She then attached a full, detailed job description, with a list of requirements a mile long. I cannot imagine that there were more than a few dozen people in the world with the necessary experience for the requirements. I knew quite a few debugger people, but I don’t think that they were Windows experts.

But I am really surprised that she is just pumping me for names. It was clear from my resume on my now-defunct personal website that I was not qualified for the position as written. So, she was just getting in touch with me after looking at all of my baby pictures to see if I knew anybody and if I would give her any names out of the kindness of my heart.

In my reply, I made social noises about her comments about my website, and then wrote:

Ooh, I don’t know many people who fit that bill. (A former Apple coworker) works there, right? (Say “Hi” for me). He would not be able to recommend his former debugger engineers because of affiliation with Apple. I would, except that I know that they would not ever want to work on Windows anything ever again. They like the Mac, and they like Linux, and there is not much you could pay them to do anything else.

I then gave her the name of a debugger engineer I knew who was still at Red Hat (who was not likely to want to do the position either), telling her to get his email from the gdb mailing list at the Free Software Foundation site.

If I think of anybody, I’ll let you know.

Looking back on it, I am so glad we have sites like LinkedIn and Indeed to circulate resumes with having to build a website. I am somewhat horrified that this person look at my baby pictures while downloading my resume. Times have changed; those kinds of things are all on Facebook now! (which is creepy on a different level I guess…)

Cognizant Technology Solutions – 2007

Email arrived late one evening:

Found your info on your website. Interested to speak with you re: Lombardi. Not sure if you’re looking for a new opportunity or not, but would like to speak with you anyway. Fwd me a resume in .doc format and let me know of a convenient time to talk.

Signed as a recruiter. Fishing for somebody to shop around. The telephone number they gave was a Concoard/Walnut Creek number, so most likely, the companies he was working for were back in California. I had only been at Lombardi a few months, so I wrote back this short quip:

I am not interested in changing jobs at this time.


I really had not had that much experience yet with recruiters, but I had worked with better ones than this. .doc format? Oh, that’s right, in 2007, it was easy to generate a PDF on a Mac but not on Windows. And most people were on Windows. Giving me some idea of what kind of work it is, where it is located, and oh, I don’t know, THE COMPANY NAME, might make me more amenable to talking.

Of course, often recruiters for startups are not allowed to divulge the company name. I hate that game.

So, no.

Unknown Startup – 2006

About 3 weeks before I was to leave to start my new job in Austin, I got this:

I am a working with a Silicon Valley profitable start-up company that is looking for full-time Software Manager

Our client’s customers are worldwide leaders in wireless, cellular, avionics, military, video entertainment, broadcasting, automotive.  Their breakthrough patented coding technologies are now being implemented as worldwide standards for upcoming communications designs in international standards bodies. Their technology allows for reliable transmission of data on unreliable wireless or wired networks.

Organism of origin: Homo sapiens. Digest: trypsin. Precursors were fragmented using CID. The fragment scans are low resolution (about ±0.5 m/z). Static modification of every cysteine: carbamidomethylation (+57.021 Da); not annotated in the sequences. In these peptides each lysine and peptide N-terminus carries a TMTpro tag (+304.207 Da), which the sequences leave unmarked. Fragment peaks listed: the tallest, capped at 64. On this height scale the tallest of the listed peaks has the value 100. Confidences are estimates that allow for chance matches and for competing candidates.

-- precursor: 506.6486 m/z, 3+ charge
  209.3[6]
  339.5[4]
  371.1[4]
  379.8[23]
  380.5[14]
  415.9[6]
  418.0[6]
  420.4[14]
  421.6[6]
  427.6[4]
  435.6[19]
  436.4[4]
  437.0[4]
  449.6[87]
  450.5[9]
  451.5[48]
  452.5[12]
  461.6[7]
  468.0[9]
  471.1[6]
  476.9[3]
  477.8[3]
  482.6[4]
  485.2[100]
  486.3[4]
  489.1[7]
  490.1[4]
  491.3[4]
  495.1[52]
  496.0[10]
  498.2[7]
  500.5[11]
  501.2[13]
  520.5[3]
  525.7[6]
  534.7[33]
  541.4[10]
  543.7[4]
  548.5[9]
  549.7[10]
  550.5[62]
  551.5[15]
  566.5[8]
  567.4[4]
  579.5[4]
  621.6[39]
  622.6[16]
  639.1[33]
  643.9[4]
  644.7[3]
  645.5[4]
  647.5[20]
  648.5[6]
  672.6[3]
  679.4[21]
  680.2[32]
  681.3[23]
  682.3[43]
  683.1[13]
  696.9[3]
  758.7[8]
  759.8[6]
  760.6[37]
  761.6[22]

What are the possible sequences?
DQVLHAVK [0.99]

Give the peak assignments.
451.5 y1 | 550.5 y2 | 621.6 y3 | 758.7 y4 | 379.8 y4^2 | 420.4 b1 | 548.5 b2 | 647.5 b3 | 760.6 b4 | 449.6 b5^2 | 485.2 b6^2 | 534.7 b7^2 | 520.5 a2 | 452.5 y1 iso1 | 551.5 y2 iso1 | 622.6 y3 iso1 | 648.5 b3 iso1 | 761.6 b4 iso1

Primary Responsibilities
Drives the delivery of embedded software products for IP-based streaming and file delivery applications. Ensures customer success through the delivery of well-designed, flexible, extensible, robust and richly supported software products.

Leveraging past product successes, provides domain expertise in the area of IP-based networking architectures and protocols. Provides technical guidance on multimedia session/transport protocol implementations, limitations, and applications including IP/UDP, RTP/RTCP, firewalls, and performance enhancing proxies.

Works closely with development team to ensure that core technology implementations are highly portable and scalable to a broad range of client and server environments.

Required Skills & Experience
An innovative and technical professional with a proven track record as a technical software manager in the area of IP-based networking protocols. Minimum of 12 years relevant experience, including at least five years experience in a management capacity.

Depth of knowledge in many of the following protocols and technologies: IP/UDP/TCP, NAT/ALG, firewall, VPN, RTP/RTCP, FTP, DHCP, FTP, DiffServ, including a comprehensive knowledge of the architecture, design, development, limitations and use as applied to streaming and file broadcast applications.

Proven technical manager; must have practical, hands-on experience in leading teams in the development of complex multimedia networking solutions. Demonstrated success in the early stages of product development through participation in product and roadmap definitions with product management. Strong project execution skills covering task definition, team mentoring, and recruiting. Demonstrated success in delivering best of breed solutions and ensuring customer success.

Bachelor’s Degree in CS or EE

If you want to apply, reply to this email with your resume.

Well, it’s an engineering manager position, which would have been better than QA, in my experience. However:

  • I was committed to moving to Texas already. House was on the market. New job already lined up.
  • Lots of embedded networking software. Not my strongest muscles as a developer.
  • 12 years of networking software dev as a matter of fact. I had basically zero? 10 years as a general developer, but not networking.
  • 5 years as a manager. I had 3-4 not continuous years as a manager, but only 2 as a dev manager.

I was not qualified for the requirements listed, and I was leaving California anyway.

Some other little things: There is inconsistent punctuation. There are changes in tense and mood in the text. Whoever it was was still trained to type two spaces after a period. And I hate it when they don’t tell you who the company is.

The recruiter left their LinkedIn profile in the email. Ironically, they work at Apple now! Still, I often wonder how recruiters could think that I would be qualified for a position like this when they look at my resume? There is very little overlap in specific skills…